It’s no news to anyone following these pages that today’s musicians face a seemingly impossible predicament: how do we effectively advocate for ourselves and generate the right kind of awareness of our activities—specifically, the kind of awareness that might translate into further opportunities and ever-hoped-for monetary compensation necessary to support ourselves?
For those of us working in the realm of (ahem) “art music”, “concert music”, “contemporary classical” music or similar bizarre descriptors, the deck is stacked against us in several ways. Composers and creators must often compete with the likes of Beethoven and Brahms for performances and visibility, and even those who associate with the new music ensemble circuit will have to compete with Xenakis, Reich, and Kurtag; unlike some other genres of music, the greats of the past become competitors for limited resources just as much as one’s own peers and colleagues. In addition, the concert music world finds itself laughably outmatched by the Goliath of commercial pop music, whose favorite promotion and advertising techniques can’t be ported to the more rarified concert world that lack’s commercial music’s money-making potential.
But Lo! A powerful ally has emerged in recent years: the internet, which in many ways served to democratize the dissemination of music and culture. Yet much remains unchanged: John or Jane Q. Internet User is now only a click away from a given composer’s homepage or YouTube cache, yet this increased accessibility doesn’t magically transmute itself into interest—much less the kind of sustained interest and loyalty on which a creative musician might build a career. And while the aforementioned increase in net accessibility has happily given many composers a voice—by breaking down the barriers that isolate remote communities from urban cultural centers, and by making available websites such as MySpace, YouTube, and Facebook that tie into networking and promotional needs—this situation has also had the effect of flattening the playing field: it’s also a lot harder to make one’s YouTube channel or musician page stand out amidst a glut of similar user-generated content, and MySpace friends don’t always translate into fans who will actually show up and pay for a ticket.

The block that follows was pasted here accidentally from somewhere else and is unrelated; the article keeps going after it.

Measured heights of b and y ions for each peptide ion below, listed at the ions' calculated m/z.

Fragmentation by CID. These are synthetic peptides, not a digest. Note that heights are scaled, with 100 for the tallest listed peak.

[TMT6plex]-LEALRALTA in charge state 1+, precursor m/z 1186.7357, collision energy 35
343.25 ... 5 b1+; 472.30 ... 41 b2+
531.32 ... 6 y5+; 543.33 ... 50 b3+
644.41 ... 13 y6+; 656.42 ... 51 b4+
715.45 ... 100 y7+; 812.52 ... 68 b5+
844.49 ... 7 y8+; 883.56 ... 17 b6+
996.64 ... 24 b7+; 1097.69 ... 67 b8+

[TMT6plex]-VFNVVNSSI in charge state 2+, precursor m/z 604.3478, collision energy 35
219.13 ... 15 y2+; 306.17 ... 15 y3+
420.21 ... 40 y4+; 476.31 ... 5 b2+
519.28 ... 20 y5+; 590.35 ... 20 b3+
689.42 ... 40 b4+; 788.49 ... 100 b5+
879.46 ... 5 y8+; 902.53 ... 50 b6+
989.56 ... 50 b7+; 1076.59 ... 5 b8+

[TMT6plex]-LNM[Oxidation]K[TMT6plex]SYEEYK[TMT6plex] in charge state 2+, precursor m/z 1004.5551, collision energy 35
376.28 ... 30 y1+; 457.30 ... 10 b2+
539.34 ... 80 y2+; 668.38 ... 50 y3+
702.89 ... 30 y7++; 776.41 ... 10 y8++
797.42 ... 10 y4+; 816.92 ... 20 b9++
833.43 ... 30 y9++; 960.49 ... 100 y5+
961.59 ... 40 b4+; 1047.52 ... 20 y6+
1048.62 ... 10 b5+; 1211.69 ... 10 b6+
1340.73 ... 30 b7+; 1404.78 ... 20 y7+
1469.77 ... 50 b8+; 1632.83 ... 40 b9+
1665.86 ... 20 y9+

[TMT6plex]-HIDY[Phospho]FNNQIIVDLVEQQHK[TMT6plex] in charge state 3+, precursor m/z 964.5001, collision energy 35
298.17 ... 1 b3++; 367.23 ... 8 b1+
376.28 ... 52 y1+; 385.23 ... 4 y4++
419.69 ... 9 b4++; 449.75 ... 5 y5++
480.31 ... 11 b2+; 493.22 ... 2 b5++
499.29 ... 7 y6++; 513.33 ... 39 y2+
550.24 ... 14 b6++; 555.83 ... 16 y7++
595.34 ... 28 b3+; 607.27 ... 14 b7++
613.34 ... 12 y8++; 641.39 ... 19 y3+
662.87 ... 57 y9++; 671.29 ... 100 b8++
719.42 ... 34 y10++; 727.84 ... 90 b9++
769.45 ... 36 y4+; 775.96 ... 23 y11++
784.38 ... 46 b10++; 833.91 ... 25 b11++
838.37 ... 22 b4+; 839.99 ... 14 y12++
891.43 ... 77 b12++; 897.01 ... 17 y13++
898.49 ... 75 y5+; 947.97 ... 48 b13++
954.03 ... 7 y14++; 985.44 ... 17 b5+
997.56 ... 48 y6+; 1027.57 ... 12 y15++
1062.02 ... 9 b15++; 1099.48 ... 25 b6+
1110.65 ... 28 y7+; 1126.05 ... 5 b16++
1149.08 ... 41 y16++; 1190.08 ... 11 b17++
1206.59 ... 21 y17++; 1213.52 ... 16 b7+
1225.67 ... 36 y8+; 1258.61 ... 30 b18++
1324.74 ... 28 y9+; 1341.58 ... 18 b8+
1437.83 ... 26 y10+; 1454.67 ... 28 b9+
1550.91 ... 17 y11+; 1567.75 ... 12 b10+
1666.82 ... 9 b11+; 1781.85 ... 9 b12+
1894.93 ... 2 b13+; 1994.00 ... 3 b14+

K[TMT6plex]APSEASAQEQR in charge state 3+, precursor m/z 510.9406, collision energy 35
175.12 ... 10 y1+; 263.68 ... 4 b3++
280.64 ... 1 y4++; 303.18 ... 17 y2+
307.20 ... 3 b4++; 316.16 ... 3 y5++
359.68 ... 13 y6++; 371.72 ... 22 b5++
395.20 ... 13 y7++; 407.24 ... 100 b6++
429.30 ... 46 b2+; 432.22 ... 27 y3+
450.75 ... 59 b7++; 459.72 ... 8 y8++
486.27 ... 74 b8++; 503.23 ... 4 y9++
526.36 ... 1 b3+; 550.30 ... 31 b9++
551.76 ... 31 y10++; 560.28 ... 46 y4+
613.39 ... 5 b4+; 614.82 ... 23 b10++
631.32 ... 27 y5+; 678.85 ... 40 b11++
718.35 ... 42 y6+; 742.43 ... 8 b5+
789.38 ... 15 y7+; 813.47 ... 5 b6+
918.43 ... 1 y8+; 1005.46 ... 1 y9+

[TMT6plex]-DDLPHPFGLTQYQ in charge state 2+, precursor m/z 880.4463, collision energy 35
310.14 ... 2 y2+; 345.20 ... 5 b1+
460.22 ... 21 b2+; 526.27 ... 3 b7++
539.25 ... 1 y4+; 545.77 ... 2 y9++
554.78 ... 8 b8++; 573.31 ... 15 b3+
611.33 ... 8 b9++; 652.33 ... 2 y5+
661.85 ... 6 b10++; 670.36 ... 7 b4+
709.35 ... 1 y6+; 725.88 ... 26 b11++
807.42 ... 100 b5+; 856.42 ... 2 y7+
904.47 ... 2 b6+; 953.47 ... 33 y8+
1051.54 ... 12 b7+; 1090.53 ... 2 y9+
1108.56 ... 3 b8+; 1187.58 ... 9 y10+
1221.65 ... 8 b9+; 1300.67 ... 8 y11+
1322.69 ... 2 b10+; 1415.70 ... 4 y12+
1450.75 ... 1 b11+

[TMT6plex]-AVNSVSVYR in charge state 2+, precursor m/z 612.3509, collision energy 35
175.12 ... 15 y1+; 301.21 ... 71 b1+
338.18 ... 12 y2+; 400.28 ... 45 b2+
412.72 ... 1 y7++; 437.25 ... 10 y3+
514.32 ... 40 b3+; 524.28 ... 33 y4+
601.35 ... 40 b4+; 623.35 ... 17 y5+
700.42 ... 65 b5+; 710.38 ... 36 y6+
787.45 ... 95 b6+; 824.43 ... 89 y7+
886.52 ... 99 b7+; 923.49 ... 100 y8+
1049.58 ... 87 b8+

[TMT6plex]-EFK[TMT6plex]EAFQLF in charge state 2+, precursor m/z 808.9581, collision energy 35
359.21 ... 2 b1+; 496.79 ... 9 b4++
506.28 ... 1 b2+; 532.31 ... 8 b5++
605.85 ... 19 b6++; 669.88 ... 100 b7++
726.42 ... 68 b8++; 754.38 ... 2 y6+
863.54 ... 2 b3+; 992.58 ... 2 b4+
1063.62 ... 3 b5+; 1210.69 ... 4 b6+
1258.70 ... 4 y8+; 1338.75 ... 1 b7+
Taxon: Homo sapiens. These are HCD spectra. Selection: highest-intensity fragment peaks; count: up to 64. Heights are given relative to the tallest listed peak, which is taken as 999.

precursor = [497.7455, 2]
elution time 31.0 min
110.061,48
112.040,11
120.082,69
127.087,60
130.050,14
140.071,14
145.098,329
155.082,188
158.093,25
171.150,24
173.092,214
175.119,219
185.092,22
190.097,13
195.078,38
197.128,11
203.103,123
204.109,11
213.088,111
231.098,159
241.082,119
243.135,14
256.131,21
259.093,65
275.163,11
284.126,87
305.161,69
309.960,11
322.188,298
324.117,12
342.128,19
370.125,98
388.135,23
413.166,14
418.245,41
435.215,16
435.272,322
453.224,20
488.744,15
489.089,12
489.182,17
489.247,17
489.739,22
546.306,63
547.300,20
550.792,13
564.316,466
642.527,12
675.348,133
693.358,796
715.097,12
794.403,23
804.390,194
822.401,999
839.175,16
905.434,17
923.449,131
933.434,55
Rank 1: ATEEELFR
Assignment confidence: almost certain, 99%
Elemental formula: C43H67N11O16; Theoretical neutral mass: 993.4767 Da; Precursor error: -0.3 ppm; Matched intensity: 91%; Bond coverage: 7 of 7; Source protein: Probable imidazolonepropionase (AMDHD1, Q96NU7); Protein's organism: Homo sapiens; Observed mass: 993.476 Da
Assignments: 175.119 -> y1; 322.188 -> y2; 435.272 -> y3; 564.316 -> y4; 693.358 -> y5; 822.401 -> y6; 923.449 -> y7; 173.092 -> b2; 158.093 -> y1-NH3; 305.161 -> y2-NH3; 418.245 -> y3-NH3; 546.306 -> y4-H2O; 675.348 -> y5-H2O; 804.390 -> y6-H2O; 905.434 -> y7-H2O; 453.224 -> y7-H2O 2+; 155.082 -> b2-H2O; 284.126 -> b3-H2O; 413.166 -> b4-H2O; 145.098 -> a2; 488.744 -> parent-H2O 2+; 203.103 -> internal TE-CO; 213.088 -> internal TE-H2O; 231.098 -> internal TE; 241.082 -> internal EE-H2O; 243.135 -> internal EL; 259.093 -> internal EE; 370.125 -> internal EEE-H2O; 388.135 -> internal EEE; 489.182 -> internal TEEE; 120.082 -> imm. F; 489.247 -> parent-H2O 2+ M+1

As one might expect, all the worst excesses other commercial spheres can also be found in the emerging “art music” internet scene—and it can be difficult to separate the chaff from the wheat. Email lists are a useful way to keep in touch with one’s base of listeners, yet there exists plenty of new music-related spam and the sale/poaching of email contacts is not uncommon; adventurous record labels with a DIY ethos including Innova and New Amsterdam have been experimenting with the not-for-profit model while ostensibly similar (but far less reputable) vanity labels spam composers with emails that sing sweet siren-songs of how you, too can have music recorded and released by an Eastern European orchestas—all for a considerable fee, of course. The question of how we are to professionally and appropriately conduct our drive for more listeners is thus one whose answer lies somewhere on a sliding scale, and the dearth of established examples on which to model ourselves only makes finding a solution more difficult. Even those widely-cited exemplars of contemporary self-promotion, the Bang on a Can crowd, have pursued promotion strategies requiring the types of funding opportunities and high-functioning urban arts scene that composers working out of Dubuque, Atlanta, or even Chicago can’t hope to apply to their own situations.